WINSLOW — It’s official: big things are planned for the historic Fort Halifax Park.

The Winslow Town Council voted unanimously Monday night to approve a Fort Halifax Park concept master plan, which calls for new parking lots, short walking trails, boat launches, an overlook, educational signs, displays in the historic blockhouse and an outline depicting the boundaries of the original fort.

Now, the town must decide how much money will be spent on planned projects, which are expected to take several years to complete.

“This community has had a vision for that park for many, many years, but has never put on paper a vision,” said Town Manager Michael Heavener. “I think the potential there is enormous.”

At the advice of Heavener, councilors also voted to reconvene as many members as possible of the volunteer group that spent the last year devising the master plan. The group would now be called the Fort Halifax Implementation Committee and its purpose would be to create “a detailed, phased construction plan with cost estimates based on the concept master plan,” Heavener said.

Prior to the vote, councilors praised the work of the Fort Halifax Park Planning Committee.

“It’s a beautiful plan,” said councilor Roland Michaud. “I can’t see anything but good coming out of this thing.”

Even so, Michaud conceded, “money’s another thing.” Heavener also recommended that the town partner with another group, Friends of Fort Halifax, to devise fundraising strategy to pay for park improvements.

The park planning committee reviewed six previous studies dating back more than 30 years and blended goals of history and education, land preservation and recreation. Town Councilor Ray Caron, chairman of the park group, calls the group’s plan as a compromise that attempts to balance those goals.

Fort Halifax was established there in 1754-55, during the Seven Years’ War between the English and French. The area, which is a National Historic Landmark, is bordered by the Kennebec and Sebasticook rivers.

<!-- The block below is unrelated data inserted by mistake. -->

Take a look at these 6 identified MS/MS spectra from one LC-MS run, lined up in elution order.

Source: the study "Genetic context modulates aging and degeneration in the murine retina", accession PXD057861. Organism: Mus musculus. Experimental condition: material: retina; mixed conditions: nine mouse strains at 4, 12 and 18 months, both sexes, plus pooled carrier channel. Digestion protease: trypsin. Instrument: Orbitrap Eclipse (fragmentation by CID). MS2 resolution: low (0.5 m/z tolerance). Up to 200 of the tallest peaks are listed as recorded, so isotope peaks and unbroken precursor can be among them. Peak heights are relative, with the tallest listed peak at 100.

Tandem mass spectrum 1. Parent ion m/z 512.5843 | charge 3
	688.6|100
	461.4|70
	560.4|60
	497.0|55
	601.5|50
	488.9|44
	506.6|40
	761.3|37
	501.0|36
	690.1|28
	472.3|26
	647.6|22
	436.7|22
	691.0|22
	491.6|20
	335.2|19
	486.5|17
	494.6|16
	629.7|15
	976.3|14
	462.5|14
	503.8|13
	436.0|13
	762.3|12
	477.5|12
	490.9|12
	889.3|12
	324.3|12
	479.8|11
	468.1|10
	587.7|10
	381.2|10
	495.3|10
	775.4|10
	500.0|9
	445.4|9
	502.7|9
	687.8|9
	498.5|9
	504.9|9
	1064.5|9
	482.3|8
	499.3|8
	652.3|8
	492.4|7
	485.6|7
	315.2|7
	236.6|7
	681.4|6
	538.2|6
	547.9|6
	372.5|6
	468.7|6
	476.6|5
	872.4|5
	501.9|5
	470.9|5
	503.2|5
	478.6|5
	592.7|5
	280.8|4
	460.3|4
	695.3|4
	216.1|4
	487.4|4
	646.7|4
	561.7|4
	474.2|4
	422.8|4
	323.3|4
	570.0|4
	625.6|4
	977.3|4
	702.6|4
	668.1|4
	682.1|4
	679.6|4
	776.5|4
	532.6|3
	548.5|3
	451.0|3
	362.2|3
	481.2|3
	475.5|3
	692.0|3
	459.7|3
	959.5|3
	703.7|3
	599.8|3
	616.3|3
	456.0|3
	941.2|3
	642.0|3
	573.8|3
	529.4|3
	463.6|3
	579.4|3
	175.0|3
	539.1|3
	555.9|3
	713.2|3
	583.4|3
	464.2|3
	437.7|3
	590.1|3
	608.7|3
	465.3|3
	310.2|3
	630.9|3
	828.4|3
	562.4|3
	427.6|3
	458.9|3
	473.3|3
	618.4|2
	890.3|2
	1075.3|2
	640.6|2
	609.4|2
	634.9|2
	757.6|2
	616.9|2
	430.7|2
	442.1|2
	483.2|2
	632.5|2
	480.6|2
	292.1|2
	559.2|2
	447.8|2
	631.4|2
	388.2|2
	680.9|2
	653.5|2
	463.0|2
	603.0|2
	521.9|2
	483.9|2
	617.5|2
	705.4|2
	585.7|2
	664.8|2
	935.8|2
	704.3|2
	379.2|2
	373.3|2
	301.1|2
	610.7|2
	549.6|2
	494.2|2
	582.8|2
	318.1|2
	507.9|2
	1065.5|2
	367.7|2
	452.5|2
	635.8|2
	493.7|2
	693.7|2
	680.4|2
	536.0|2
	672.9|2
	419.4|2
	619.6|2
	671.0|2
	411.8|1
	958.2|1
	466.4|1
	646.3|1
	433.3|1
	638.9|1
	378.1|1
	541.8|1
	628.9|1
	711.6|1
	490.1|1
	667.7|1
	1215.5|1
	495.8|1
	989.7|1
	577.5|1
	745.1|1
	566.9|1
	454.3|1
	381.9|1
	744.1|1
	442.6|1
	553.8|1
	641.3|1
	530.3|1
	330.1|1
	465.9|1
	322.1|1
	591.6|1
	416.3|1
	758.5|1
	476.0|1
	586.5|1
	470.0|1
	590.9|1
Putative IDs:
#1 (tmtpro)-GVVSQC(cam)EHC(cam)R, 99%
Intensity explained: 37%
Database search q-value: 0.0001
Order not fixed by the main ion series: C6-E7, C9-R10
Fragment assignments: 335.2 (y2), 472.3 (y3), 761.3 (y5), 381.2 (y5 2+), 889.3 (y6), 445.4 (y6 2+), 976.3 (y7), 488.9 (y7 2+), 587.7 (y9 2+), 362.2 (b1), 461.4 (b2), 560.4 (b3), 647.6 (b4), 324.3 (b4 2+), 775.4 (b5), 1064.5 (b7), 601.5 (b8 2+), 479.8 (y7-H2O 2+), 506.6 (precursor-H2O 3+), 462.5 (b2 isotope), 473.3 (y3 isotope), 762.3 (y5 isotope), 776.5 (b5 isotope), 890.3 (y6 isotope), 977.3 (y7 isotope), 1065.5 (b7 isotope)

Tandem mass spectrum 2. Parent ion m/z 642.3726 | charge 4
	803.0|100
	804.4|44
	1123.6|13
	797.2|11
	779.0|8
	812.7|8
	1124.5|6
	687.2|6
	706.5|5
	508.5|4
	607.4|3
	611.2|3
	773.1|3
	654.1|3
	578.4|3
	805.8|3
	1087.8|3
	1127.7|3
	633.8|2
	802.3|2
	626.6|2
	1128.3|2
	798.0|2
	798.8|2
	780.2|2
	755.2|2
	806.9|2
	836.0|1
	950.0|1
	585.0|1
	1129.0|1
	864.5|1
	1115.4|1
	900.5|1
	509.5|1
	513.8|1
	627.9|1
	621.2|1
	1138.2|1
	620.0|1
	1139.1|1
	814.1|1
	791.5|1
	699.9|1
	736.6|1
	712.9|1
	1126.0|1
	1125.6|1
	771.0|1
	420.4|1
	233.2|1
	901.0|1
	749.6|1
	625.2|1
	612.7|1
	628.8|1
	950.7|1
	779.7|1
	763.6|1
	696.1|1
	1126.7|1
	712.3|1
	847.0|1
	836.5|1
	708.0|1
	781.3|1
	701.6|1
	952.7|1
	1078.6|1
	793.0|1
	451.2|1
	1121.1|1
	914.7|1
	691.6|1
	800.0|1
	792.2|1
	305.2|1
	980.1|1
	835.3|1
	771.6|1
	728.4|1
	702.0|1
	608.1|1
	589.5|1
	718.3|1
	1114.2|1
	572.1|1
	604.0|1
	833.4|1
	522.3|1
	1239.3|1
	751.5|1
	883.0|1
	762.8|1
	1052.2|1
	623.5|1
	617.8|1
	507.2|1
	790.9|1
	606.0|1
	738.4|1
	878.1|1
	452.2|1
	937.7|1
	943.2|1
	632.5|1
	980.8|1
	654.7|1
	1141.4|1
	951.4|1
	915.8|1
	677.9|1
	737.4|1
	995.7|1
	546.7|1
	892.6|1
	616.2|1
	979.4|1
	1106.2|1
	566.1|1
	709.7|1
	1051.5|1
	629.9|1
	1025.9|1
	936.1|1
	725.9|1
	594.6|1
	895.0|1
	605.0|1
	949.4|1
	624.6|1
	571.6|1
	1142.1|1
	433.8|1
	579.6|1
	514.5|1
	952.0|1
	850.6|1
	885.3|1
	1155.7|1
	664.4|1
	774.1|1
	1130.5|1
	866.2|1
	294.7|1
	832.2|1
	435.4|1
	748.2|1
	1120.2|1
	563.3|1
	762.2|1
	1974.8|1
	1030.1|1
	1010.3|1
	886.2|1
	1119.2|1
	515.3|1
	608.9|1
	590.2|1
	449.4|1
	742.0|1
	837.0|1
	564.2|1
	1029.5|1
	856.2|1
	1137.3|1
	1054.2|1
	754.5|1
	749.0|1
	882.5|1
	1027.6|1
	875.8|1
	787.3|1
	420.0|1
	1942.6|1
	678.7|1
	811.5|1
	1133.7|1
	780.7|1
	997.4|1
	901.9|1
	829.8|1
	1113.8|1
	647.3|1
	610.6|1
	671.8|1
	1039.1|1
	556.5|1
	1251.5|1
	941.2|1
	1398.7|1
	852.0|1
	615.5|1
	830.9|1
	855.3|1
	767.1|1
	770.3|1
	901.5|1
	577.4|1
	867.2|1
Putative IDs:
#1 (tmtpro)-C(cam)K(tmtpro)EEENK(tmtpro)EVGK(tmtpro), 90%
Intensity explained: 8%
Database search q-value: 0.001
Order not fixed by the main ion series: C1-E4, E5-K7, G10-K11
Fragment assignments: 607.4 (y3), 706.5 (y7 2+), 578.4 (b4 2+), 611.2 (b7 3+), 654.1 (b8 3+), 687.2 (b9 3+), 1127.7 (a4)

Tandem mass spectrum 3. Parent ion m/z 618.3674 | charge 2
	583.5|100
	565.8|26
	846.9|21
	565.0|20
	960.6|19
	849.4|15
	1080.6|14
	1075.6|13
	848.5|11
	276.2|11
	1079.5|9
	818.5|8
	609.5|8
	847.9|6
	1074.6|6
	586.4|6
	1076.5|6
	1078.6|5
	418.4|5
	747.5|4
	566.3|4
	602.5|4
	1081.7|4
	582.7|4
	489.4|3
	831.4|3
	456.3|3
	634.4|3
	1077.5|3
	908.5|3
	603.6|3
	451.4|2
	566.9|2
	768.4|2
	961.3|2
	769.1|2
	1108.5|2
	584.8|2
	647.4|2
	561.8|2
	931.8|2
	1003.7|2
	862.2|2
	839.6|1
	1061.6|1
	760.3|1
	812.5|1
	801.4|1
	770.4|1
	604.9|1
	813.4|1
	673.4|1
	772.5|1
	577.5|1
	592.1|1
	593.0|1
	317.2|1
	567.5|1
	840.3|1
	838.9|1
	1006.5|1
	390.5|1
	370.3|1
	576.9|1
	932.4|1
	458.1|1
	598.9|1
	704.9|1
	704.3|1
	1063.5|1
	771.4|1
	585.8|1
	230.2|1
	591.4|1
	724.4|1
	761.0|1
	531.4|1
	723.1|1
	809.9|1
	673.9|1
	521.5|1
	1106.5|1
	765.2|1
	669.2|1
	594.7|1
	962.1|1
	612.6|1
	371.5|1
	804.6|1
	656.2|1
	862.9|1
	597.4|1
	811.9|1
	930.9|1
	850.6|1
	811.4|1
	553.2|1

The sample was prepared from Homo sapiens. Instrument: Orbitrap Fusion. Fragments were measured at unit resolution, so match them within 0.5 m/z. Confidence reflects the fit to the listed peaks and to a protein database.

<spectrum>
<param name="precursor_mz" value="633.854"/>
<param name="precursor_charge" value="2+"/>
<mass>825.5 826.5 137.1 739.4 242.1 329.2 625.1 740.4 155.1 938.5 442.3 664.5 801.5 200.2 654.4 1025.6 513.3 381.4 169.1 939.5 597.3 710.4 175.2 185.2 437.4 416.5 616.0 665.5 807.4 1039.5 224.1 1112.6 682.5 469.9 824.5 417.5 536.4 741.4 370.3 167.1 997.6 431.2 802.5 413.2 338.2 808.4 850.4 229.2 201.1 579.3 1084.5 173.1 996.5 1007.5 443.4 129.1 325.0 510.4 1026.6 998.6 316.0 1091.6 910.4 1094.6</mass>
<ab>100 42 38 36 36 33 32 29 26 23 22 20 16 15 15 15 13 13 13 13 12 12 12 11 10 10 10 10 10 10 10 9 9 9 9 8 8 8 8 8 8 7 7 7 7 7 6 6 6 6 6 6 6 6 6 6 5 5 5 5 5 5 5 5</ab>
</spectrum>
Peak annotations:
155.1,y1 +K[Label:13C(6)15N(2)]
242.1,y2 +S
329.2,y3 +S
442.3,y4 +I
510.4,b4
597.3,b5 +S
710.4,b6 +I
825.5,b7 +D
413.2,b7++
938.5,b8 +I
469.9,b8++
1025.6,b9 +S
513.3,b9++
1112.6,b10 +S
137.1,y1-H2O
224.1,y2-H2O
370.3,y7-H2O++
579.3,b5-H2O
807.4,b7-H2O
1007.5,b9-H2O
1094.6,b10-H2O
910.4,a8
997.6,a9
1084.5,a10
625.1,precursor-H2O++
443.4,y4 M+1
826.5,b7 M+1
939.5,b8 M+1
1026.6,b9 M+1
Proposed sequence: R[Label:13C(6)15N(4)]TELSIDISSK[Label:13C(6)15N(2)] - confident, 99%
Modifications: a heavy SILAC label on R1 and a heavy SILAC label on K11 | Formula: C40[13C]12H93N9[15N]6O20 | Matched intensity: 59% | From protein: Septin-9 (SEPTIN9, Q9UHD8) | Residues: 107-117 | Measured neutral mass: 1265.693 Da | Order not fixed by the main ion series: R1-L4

The state of Maine acquired ownership of the historic blockhouse in 1966, but the flood of 1987 swept the blockhouse down the Kennebec River and it had to be reconstructed.

The new master plan proposes to give visitors a sense of the original fort’s size with the installation of an 8-foot-high stockade fence on a portion of the fort’s original boundary, connected to the existing blockhouse. Posts and educational signs would indicate the remainder of the fort’s original outline, which includes the locations of a barracks and a trading post.

To build the historical display, the existing parking lot will be reconfigured and moved, because it’s covering the outline of the original fort. The lot would be moved west and broken up into three distinct sections, one for bus parking near the blockhouse, one near the entrance and J&S Oil, and another projecting out into the park. There, two short walking paths are proposed, one leading to a boat launch at the shore and another east to a new overlook for open views up and down the river.

In addition, town officials will need to get Pan Am Railways to agree to relocate its railroad crossing at the park, to accommodate the proposed parking lot design. Caron said Monday the parking lot relocation will likely be among the first projects the committee investigates.

Other proposed changes include new landscaping with trees and riverbank stabilization, a new canoe and kayak launch area on the southern shore, and new picnic tables and signs.

“It is important to note,” Heavener wrote in a memo to the council, “that it could take many years to fully implement a phased plan, which is why having a plan is so important.”

Scott Monroe — 861-9239

[email protected]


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